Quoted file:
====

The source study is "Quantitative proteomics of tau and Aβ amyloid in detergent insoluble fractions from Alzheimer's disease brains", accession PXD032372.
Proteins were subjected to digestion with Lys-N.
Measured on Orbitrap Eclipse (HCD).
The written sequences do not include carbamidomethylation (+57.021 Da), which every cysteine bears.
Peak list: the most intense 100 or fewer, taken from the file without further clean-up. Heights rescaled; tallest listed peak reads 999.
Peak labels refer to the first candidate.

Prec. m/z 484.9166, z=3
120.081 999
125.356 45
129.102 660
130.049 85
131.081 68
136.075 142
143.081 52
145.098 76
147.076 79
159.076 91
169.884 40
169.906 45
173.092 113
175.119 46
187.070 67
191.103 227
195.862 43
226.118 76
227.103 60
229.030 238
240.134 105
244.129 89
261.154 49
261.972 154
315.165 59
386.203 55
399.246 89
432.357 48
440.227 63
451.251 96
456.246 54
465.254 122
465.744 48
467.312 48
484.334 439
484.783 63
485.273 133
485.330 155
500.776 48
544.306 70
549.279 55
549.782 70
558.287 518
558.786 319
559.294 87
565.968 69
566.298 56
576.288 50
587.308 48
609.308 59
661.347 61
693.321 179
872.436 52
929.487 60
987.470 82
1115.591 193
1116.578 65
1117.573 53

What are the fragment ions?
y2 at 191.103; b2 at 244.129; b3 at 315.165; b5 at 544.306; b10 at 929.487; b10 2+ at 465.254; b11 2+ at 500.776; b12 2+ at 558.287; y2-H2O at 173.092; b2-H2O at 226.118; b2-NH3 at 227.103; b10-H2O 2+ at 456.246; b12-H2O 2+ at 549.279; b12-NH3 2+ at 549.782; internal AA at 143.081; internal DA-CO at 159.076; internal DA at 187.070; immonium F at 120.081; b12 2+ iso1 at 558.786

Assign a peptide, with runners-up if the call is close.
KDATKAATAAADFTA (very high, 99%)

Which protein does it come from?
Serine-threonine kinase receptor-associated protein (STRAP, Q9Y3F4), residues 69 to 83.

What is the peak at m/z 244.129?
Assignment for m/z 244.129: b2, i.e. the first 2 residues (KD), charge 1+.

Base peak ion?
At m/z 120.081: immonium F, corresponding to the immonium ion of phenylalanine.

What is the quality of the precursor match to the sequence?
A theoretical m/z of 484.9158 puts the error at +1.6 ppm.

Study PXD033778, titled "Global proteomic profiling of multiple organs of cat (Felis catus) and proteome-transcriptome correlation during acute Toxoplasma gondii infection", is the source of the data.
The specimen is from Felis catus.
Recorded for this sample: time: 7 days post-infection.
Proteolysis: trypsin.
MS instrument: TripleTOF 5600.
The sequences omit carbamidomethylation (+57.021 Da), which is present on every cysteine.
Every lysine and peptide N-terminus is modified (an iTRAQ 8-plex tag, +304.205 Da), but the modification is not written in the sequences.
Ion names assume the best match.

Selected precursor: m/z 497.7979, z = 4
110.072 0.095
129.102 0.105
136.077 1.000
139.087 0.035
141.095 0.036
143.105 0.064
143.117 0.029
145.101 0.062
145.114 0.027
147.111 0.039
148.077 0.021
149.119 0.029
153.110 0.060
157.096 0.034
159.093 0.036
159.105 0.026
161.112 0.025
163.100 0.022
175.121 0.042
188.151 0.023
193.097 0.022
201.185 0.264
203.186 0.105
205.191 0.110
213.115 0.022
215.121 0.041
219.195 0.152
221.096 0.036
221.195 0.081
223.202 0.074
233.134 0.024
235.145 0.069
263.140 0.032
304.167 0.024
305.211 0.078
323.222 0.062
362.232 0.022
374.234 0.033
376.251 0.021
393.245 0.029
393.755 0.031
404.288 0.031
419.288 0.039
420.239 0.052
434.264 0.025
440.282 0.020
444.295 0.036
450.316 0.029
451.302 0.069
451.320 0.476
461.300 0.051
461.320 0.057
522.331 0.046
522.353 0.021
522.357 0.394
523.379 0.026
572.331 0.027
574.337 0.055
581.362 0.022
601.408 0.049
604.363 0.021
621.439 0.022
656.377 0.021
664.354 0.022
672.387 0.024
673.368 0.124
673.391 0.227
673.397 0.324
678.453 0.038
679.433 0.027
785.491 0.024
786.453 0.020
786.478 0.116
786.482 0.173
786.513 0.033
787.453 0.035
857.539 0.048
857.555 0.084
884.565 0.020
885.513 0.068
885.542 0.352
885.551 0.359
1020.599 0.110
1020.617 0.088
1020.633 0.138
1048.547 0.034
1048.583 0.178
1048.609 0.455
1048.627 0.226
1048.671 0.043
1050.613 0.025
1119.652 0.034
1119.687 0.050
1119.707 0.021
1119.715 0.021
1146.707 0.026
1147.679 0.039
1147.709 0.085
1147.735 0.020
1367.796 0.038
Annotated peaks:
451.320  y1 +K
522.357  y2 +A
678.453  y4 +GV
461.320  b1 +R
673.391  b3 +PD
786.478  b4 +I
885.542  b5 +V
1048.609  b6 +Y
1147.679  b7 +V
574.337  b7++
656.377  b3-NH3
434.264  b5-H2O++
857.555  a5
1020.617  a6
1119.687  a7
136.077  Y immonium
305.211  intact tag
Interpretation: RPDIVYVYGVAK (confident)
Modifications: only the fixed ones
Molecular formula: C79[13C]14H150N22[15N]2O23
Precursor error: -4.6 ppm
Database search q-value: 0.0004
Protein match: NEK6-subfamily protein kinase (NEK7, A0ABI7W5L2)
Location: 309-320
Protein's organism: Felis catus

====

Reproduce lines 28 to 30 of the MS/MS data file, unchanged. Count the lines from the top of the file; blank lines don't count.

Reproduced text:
240.134 105
244.129 89
261.154 49